Obama says deficit could jeopardize recovery
WASHINGTON (Reuters) - President Barack Obama renewed his pledge on Saturday to make job creation his top priority in 2010 but said it was also critical to rein in a record budget deficit that threatened an economic recovery.
Obama used his weekly radio and Internet address to remind Americans of the various proposals he put forward in the last week to spur job growth and tame a $1.4 trillion deficit.
But before the release on Monday of his proposed budget for fiscal 2011, which begins on October 1, he put a clear emphasis on addressing the deficit problem.
"As we work to create jobs, it is critical that we rein in the budget deficits we've been accumulating for far too long -- deficits that won't just burden our children and grandchildren, but could damage our markets, drive up our interest rates, and jeopardize our recovery right now," he said.
The White House has said Obama is still committed to a promise he made last year to halve the deficit by the end of his term in 2013. The president did not refer to that pledge in his address.
He has said his next budget will include a three-year spending freeze on some domestic programs.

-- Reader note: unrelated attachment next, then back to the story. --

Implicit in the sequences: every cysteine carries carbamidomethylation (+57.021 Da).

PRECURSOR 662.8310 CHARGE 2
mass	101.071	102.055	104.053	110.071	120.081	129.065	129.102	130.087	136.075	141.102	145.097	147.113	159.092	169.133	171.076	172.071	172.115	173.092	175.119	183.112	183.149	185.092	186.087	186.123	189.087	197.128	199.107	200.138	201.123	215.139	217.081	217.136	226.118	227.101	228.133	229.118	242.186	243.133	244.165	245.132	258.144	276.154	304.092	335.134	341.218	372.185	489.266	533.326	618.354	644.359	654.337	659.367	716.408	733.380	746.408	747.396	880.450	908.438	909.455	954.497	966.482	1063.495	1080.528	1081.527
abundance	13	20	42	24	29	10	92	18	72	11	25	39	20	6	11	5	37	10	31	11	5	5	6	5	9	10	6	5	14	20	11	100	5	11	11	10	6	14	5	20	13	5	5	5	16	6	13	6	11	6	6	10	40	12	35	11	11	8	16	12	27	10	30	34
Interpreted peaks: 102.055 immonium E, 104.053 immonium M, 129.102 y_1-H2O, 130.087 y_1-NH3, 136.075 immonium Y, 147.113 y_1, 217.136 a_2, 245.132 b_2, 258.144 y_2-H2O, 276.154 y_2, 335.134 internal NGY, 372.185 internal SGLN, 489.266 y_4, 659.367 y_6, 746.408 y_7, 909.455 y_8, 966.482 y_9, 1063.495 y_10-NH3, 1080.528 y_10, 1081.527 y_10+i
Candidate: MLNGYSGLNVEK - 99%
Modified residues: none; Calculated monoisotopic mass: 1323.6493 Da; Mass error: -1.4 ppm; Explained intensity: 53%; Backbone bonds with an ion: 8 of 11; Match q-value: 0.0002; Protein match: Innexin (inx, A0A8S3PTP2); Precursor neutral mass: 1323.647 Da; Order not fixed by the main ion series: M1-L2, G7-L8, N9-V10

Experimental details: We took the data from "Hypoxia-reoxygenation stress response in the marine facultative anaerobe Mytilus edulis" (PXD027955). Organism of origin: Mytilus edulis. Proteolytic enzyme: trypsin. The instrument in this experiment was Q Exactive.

"We'll launch an unprecedented effort to root out waste, inefficiency, and unnecessary spending in our government, and every American will be able to see how and where we spend taxpayer dollars," Obama said.
The White House on Saturday released a list of some of the proposed changes to the budget to help save $20 billion this year. The list included eliminating the "Advanced Earned Income Tax Credit," consolidating grant programs at the Department of Education, and getting rid of a program originally meant to pay to restore land with abandoned coal mines.
A Pew Research Center study published this week showed 60 percent of those polled viewed reducing the budget deficit as a top priority for 2010, up from 53 percent in 2009.
The size of the deficit is a political hot potato in an election year, with Republicans seeking to paint Obama as a big spender and the White House countering that he inherited a $1.3 trillion deficit when he took office.
Democrats face a tough time in holding on to their majorities in both the Senate and the House of Representatives in the mid-term congressional elections in November. High unemployment, now at 10 percent, and the size of the deficit could hurt them, analysts say.
Obama welcomed new data released on Friday showing that the economy grew at an annual rate of 5.7 percent in the fourth quarter of 2009. He called it a sign of progress and evidence that his policies to stimulate the economy were working.
"But when so many people are still struggling -- when one in 10 Americans still can't find work, and millions more are working harder and longer for less -- our mission isn't just to grow the economy," he said.
"Job creation will be our number one focus in 2010. We'll put more Americans back to work rebuilding our infrastructure all across the country," he said.
Obama emphasized proposals to achieve that goal: tax credits to help small businesses hire new workers and invest in new equipment, as well as the elimination of all capital gains taxes on small business investment.
(Editing by Mohammad Zargham)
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